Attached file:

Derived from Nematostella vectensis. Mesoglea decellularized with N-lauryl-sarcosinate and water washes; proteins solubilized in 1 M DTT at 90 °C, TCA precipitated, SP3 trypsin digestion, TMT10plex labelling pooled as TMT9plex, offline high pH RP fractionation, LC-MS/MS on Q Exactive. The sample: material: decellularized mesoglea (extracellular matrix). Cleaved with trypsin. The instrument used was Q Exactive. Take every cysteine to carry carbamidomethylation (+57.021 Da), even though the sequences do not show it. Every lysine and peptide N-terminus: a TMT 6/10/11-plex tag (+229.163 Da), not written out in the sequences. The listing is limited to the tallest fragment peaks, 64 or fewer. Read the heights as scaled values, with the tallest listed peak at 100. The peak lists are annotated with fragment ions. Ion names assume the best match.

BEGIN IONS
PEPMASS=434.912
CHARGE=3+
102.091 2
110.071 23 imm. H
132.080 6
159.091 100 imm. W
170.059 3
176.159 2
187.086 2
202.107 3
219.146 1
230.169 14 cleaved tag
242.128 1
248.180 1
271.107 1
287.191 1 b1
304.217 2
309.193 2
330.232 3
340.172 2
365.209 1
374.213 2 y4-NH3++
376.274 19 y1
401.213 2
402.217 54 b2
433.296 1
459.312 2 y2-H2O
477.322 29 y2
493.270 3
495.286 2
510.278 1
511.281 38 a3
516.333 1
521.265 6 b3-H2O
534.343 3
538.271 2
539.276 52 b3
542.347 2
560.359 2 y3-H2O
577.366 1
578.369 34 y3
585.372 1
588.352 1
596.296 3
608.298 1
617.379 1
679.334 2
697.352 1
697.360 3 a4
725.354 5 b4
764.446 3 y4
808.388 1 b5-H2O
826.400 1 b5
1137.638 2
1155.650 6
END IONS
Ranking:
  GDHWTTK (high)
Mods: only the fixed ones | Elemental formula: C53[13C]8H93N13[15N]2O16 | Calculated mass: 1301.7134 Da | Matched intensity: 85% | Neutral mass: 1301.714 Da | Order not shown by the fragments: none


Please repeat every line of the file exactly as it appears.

Derived from Nematostella vectensis. Mesoglea decellularized with N-lauryl-sarcosinate and water washes; proteins solubilized in 1 M DTT at 90 °C, TCA precipitated, SP3 trypsin digestion, TMT10plex labelling pooled as TMT9plex, offline high pH RP fractionation, LC-MS/MS on Q Exactive. The sample: material: decellularized mesoglea (extracellular matrix). Cleaved with trypsin. The instrument used was Q Exactive. Take every cysteine to carry carbamidomethylation (+57.021 Da), even though the sequences do not show it. Every lysine and peptide N-terminus: a TMT 6/10/11-plex tag (+229.163 Da), not written out in the sequences. The listing is limited to the tallest fragment peaks, 64 or fewer. Read the heights as scaled values, with the tallest listed peak at 100. The peak lists are annotated with fragment ions. Ion names assume the best match.

BEGIN IONS
PEPMASS=434.912
CHARGE=3+
102.091 2
110.071 23 imm. H
132.080 6
159.091 100 imm. W
170.059 3
176.159 2
187.086 2
202.107 3
219.146 1
230.169 14 cleaved tag
242.128 1
248.180 1
271.107 1
287.191 1 b1
304.217 2
309.193 2
330.232 3
340.172 2
365.209 1
374.213 2 y4-NH3++
376.274 19 y1
401.213 2
402.217 54 b2
433.296 1
459.312 2 y2-H2O
477.322 29 y2
493.270 3
495.286 2
510.278 1
511.281 38 a3
516.333 1
521.265 6 b3-H2O
534.343 3
538.271 2
539.276 52 b3
542.347 2
560.359 2 y3-H2O
577.366 1
578.369 34 y3
585.372 1
588.352 1
596.296 3
608.298 1
617.379 1
679.334 2
697.352 1
697.360 3 a4
725.354 5 b4
764.446 3 y4
808.388 1 b5-H2O
826.400 1 b5
1137.638 2
1155.650 6
END IONS
Ranking:
  GDHWTTK (high)
Mods: only the fixed ones | Elemental formula: C53[13C]8H93N13[15N]2O16 | Calculated mass: 1301.7134 Da | Matched intensity: 85% | Neutral mass: 1301.714 Da | Order not shown by the fragments: none